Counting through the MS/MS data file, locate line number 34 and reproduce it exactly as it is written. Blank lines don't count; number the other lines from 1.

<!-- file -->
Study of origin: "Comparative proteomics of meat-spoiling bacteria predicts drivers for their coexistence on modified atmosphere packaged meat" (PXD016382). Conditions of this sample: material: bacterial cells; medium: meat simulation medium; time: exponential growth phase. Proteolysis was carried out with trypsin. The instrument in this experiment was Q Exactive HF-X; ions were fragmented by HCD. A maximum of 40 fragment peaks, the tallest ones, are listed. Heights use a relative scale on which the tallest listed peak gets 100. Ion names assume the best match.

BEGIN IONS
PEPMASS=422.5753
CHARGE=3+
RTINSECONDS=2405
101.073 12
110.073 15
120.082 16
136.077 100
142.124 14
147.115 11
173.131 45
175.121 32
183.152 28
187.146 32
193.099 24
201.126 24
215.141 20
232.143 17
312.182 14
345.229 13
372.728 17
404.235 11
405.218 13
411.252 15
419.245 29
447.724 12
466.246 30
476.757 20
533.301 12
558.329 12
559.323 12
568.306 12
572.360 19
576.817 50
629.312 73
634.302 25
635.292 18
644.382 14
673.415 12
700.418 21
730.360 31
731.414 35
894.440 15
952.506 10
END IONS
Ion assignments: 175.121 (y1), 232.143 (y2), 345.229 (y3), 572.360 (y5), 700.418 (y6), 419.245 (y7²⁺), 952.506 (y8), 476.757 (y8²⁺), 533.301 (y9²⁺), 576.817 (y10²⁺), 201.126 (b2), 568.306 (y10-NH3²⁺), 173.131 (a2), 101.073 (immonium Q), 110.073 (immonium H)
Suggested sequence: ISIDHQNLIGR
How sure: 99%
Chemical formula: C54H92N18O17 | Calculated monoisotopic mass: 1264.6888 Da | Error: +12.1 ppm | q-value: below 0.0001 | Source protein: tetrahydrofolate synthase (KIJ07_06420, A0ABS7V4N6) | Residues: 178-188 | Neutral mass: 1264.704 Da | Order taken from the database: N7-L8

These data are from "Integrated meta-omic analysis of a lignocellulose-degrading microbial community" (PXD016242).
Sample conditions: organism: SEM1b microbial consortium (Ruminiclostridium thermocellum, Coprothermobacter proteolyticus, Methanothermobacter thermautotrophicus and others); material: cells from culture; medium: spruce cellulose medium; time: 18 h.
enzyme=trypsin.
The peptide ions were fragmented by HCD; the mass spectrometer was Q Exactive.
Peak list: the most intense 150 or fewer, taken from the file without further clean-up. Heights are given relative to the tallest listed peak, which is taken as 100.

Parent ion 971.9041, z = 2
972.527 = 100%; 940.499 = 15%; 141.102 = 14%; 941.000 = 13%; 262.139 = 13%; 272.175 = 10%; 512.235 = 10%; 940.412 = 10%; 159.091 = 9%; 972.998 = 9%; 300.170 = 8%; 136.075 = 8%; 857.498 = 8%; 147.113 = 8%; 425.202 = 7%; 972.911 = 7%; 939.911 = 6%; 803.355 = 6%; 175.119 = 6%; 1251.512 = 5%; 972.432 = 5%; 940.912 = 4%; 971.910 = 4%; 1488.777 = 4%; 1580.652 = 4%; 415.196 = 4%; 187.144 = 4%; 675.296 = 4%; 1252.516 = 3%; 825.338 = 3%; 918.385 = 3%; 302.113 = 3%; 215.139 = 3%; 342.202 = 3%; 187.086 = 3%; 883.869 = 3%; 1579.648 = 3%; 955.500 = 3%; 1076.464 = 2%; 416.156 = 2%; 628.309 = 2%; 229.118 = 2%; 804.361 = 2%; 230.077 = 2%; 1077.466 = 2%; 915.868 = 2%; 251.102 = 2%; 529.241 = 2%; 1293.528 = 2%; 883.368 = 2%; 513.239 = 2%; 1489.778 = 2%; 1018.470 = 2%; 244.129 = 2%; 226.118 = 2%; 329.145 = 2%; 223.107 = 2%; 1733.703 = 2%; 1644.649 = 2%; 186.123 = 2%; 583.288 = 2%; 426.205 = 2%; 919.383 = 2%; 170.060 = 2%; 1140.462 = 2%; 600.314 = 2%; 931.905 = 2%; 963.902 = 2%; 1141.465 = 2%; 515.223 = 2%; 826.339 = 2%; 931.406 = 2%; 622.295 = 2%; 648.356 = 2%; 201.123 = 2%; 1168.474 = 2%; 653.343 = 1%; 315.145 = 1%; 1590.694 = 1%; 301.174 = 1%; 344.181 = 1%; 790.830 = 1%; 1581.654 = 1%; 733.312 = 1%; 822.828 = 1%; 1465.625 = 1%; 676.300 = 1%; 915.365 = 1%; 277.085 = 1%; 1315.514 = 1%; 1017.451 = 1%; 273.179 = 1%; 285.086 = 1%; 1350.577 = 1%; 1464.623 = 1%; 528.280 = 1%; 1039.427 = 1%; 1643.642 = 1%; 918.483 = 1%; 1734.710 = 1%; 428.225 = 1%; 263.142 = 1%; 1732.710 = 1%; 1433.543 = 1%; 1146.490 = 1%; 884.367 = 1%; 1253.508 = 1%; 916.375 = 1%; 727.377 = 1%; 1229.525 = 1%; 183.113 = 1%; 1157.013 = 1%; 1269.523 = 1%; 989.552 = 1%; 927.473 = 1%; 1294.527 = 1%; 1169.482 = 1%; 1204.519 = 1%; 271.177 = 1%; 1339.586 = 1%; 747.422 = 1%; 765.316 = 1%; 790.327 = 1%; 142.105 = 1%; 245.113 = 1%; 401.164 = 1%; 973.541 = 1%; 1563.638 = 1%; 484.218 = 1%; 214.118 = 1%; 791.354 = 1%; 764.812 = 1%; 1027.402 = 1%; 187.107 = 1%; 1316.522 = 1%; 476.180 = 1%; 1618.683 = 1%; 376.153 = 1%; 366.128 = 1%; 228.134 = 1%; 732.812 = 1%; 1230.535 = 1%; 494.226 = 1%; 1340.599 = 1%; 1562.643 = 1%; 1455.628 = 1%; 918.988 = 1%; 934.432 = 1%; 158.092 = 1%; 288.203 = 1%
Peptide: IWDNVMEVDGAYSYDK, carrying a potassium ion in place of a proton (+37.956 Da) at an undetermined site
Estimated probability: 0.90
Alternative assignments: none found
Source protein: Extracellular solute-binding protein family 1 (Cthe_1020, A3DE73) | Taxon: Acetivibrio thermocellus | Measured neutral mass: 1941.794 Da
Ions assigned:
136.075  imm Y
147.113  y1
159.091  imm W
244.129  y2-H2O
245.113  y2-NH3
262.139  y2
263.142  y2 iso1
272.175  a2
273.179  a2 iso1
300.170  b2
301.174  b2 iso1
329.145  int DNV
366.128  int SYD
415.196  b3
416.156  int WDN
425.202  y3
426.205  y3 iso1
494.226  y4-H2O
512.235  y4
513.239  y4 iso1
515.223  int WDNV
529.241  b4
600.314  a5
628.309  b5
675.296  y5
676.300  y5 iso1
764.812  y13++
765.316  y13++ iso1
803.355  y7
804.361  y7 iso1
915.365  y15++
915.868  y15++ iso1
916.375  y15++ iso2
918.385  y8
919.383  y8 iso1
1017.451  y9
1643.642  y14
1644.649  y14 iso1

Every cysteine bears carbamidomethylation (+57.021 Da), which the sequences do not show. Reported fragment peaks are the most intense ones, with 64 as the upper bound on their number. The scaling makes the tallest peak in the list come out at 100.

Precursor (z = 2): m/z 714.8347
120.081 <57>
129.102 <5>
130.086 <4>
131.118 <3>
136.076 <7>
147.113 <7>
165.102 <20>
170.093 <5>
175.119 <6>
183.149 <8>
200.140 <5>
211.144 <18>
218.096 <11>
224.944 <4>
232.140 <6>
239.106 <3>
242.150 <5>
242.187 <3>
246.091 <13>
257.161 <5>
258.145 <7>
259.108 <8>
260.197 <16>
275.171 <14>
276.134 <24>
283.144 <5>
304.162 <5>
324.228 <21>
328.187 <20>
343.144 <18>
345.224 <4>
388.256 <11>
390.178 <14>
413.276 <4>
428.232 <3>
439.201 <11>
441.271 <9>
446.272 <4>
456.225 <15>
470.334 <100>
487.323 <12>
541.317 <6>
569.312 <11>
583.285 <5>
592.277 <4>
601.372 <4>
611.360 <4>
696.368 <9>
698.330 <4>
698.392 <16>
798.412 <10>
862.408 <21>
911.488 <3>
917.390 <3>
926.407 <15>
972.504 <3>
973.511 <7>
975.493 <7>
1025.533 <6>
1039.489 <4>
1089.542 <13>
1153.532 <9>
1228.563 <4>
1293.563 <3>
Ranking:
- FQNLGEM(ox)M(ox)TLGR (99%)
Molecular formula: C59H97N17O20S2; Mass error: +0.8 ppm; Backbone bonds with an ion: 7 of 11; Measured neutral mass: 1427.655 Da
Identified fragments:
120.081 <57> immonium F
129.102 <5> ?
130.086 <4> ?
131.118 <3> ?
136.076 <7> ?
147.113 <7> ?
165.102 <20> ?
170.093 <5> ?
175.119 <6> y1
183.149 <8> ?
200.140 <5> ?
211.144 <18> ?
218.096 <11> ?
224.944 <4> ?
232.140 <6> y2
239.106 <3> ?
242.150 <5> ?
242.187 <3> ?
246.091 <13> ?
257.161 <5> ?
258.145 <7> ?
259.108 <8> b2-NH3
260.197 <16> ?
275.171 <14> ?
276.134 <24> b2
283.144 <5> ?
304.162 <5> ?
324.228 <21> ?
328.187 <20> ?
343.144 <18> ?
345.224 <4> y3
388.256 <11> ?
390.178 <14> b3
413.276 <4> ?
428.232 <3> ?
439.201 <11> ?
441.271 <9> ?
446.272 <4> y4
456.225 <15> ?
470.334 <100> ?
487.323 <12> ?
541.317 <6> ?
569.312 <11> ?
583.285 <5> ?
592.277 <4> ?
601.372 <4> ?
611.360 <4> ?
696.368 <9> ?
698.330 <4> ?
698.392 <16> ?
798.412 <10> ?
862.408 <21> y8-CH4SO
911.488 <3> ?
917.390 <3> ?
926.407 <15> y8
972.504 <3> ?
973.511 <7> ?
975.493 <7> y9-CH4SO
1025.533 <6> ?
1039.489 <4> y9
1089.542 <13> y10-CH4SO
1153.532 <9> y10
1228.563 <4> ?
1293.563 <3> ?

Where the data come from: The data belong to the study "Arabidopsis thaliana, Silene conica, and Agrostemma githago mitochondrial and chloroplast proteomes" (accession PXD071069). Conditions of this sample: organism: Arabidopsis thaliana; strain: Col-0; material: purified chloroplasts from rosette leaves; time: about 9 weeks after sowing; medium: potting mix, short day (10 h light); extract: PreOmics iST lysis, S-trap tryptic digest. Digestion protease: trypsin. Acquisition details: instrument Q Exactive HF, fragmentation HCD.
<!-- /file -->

572.360 19